Ps, need a friend to chat about your own experience with eco-anxiety? Feel free to email me at [email protected] I’m here for you!
As someone who has anxiety triggers on the norm, developing eco-anxieties was no surprise. When I first started my journey towards lowering my waste and being more conscientious of my purchases and eco-footprint, I found myself more stressed than satisfied with my efforts. My biggest stress factor was (and still is) reducing plastic and single-use waste.
Unfortunately, where I live, there are very few “low-waste” shopping experiences. Though many of our grocery stores have adopted bulk buying (hooray!) — only one allows you to bring your own reusable containers. There is just so much plastic and general waste involved in shopping! When I shop, I do my best to source needed products in as little packaging as possible and try to purchase the items that are packaged in paperboard versus plastic whenever possible. I then recycle or reuse as much of the packaging as I can. Knowing I can at least be responsible for recycling and reusing my waste helps me feel a little better about my current situation.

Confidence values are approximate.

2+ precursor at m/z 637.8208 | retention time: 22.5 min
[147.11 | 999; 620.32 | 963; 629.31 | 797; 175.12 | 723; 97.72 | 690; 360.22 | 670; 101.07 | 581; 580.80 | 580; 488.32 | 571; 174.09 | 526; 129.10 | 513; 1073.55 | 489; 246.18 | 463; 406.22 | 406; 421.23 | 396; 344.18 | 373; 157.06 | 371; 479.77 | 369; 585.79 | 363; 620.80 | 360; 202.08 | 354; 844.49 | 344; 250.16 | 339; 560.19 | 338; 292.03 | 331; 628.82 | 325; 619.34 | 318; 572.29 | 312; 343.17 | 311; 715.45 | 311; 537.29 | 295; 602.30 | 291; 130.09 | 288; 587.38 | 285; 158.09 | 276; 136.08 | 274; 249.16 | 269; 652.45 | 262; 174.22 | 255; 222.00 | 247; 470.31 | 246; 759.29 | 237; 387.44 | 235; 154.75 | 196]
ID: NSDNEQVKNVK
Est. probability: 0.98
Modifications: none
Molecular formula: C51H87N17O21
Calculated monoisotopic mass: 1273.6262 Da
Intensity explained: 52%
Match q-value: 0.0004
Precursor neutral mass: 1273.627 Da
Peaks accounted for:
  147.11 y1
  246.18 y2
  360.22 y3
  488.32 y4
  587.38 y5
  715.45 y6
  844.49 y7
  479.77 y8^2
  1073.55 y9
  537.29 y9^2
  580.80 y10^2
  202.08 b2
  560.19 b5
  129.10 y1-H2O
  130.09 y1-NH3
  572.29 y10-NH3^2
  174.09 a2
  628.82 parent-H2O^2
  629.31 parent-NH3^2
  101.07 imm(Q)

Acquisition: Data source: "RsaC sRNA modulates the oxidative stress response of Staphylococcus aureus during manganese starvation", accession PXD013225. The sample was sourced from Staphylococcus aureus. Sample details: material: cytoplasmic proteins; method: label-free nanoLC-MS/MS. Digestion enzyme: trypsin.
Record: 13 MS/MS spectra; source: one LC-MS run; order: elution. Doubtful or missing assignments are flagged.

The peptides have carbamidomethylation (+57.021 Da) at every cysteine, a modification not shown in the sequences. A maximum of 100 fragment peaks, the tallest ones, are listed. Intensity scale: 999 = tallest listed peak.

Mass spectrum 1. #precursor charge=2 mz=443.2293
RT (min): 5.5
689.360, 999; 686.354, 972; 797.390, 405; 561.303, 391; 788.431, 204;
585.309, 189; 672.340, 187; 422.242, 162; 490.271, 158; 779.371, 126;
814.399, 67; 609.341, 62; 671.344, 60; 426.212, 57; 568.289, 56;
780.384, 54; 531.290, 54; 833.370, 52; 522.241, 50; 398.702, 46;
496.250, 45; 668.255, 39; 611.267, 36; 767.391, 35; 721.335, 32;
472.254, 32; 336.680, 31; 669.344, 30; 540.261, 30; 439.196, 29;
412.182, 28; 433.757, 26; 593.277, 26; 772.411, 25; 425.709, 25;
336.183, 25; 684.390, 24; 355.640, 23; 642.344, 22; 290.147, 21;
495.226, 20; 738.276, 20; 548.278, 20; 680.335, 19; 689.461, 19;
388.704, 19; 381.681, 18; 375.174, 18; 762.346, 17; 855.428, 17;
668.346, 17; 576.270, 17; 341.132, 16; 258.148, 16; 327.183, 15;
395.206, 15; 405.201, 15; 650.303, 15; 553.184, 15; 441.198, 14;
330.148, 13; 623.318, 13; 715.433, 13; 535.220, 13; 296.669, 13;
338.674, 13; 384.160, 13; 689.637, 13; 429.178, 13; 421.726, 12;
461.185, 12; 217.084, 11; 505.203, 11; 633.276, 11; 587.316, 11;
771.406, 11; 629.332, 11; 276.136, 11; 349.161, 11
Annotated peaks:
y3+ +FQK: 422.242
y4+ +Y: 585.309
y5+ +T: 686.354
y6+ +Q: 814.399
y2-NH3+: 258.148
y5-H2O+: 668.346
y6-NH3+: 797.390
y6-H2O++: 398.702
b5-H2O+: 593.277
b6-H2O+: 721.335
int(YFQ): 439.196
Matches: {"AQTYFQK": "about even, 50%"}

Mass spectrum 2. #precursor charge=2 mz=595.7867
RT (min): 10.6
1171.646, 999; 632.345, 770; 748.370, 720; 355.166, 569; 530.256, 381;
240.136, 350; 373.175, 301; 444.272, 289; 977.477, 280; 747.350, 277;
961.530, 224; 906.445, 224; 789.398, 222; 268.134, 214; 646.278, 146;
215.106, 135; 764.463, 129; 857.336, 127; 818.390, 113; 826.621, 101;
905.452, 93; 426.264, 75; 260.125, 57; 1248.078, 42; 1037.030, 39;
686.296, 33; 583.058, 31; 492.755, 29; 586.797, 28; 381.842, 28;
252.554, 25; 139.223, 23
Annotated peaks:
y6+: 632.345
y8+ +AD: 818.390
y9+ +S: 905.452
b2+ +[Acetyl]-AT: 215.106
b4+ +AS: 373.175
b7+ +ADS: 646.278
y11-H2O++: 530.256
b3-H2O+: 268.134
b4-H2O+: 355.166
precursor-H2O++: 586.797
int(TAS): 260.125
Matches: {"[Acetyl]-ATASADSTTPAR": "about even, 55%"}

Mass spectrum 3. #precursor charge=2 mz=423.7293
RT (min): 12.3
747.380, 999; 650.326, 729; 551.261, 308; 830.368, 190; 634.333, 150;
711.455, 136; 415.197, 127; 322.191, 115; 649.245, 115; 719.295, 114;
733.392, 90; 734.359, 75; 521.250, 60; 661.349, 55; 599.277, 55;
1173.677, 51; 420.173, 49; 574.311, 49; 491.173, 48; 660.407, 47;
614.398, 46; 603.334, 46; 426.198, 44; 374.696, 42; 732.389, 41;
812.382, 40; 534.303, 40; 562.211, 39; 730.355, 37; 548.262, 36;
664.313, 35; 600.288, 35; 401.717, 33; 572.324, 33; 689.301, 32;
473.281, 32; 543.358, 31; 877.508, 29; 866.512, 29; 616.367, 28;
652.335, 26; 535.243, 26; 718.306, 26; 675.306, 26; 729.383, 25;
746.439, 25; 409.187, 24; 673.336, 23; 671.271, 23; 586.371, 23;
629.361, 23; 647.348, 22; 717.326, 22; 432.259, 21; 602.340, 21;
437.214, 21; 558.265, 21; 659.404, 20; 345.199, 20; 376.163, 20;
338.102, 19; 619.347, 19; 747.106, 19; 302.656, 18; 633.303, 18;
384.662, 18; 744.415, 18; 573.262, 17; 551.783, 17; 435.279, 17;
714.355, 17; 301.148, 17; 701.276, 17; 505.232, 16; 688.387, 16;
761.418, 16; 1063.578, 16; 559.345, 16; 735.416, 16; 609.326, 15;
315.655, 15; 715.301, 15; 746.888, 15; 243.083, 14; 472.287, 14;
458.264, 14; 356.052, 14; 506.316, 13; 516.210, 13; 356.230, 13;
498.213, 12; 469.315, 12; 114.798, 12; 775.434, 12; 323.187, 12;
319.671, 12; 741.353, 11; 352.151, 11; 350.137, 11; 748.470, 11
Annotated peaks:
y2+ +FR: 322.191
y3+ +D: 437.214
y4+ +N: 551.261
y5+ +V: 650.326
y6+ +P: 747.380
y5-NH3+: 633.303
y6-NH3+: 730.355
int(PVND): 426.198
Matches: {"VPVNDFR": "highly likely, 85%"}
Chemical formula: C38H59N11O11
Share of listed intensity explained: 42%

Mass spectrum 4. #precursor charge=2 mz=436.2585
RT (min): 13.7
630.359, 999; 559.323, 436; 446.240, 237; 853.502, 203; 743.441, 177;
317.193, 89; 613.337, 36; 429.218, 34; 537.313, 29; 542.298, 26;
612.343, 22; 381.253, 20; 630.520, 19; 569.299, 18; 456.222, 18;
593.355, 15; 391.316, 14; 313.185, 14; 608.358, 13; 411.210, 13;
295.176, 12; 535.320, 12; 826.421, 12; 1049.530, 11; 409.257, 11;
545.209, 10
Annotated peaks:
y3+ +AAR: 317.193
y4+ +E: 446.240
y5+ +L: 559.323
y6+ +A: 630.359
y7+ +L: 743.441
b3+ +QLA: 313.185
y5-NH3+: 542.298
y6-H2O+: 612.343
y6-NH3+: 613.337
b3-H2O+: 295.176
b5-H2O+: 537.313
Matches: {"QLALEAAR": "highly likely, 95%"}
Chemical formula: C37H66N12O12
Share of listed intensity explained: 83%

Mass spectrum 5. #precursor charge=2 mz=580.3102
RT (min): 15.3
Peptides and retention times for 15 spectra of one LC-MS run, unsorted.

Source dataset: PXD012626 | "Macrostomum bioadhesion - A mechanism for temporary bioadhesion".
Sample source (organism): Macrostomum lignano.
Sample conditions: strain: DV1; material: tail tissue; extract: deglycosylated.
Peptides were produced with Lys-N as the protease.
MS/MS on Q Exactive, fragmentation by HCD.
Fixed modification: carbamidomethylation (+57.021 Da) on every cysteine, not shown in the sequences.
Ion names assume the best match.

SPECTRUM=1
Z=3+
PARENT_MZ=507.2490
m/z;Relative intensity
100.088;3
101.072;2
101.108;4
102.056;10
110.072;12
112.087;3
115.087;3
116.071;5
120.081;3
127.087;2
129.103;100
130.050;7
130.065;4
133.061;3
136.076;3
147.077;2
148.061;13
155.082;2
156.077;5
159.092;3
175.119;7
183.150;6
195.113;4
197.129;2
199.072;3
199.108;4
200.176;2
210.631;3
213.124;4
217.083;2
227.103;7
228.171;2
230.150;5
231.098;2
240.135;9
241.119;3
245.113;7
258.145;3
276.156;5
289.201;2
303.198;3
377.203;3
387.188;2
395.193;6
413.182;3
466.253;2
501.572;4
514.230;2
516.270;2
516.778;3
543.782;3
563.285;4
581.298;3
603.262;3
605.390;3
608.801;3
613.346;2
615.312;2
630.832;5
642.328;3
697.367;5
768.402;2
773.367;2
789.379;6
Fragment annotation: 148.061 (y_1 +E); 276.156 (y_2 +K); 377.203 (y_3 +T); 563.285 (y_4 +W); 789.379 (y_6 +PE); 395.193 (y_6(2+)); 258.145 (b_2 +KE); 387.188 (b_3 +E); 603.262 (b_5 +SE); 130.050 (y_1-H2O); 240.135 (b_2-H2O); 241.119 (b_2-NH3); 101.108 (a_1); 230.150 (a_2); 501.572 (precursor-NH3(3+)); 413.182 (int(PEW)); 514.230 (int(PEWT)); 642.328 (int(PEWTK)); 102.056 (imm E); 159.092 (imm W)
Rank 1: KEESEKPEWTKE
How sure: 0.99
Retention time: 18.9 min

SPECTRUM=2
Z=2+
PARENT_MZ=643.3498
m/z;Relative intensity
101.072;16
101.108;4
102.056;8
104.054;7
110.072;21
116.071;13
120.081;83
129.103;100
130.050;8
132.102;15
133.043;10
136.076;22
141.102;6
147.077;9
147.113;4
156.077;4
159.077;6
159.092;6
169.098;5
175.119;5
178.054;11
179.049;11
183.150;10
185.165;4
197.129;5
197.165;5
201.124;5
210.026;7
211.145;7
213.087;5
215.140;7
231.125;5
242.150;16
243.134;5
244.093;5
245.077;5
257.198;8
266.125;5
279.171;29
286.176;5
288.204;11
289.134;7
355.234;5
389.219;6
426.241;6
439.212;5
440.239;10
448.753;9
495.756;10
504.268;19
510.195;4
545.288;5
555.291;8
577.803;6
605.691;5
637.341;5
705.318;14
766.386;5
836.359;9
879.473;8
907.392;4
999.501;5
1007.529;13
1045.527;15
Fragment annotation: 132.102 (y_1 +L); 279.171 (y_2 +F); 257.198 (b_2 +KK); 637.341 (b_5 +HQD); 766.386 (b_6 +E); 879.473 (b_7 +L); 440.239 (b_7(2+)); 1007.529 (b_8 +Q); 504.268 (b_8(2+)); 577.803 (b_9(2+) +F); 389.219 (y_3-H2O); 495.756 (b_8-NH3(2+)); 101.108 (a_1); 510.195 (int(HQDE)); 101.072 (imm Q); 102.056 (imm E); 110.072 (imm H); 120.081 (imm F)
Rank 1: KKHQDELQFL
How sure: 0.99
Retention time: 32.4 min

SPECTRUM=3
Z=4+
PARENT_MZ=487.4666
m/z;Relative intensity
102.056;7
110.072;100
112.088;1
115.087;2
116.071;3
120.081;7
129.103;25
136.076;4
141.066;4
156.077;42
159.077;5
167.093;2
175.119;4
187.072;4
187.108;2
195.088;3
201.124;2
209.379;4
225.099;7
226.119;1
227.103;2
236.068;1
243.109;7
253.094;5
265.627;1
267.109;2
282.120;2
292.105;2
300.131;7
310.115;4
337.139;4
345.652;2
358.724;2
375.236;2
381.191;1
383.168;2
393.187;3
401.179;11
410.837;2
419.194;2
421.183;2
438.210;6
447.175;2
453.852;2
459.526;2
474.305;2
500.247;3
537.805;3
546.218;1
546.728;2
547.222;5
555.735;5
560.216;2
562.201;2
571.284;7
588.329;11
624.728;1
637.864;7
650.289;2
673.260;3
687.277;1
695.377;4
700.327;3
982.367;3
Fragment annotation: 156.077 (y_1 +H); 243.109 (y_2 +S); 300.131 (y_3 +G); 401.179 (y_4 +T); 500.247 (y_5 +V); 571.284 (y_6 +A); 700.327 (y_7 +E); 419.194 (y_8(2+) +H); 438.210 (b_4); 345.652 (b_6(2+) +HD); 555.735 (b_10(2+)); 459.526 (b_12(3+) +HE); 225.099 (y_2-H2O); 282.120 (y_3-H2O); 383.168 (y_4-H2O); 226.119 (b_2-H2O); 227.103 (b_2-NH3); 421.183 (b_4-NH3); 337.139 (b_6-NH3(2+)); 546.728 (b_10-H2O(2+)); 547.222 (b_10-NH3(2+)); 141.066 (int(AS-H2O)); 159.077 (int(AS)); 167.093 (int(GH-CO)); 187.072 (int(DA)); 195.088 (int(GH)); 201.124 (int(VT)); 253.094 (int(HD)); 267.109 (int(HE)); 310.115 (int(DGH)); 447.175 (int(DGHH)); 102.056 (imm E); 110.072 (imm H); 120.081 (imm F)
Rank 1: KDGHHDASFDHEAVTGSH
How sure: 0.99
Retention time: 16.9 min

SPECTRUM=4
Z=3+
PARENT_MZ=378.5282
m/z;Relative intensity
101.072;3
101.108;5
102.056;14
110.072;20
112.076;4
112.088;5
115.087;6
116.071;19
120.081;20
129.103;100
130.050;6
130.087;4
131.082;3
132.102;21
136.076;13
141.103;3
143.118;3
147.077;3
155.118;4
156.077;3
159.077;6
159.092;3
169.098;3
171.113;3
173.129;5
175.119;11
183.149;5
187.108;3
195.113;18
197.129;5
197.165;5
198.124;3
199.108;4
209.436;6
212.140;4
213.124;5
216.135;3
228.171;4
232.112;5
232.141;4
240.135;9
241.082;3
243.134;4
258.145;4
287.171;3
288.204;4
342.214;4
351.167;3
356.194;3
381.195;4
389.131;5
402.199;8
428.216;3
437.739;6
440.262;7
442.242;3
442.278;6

My key advice (for myself and for others) is to recognize what you can change. Starting with easy changes within your everyday life is a great way to not overwhelm yourself and feel more in control. And it is crucial to remember that you don’t have to be perfect in your eco-mindful journey; even the small changes have big impacts.
Another stress major factor I have that revolves around eco-anxiety is feeling my efforts at being eco-conscious are negated by people around me. What helps me stay strong is volunteering with clean-up crews around town or meeting up with like-minded friends who can help me find joy and purpose in my efforts once again.
Read more: All the ways to reduce stress with your diet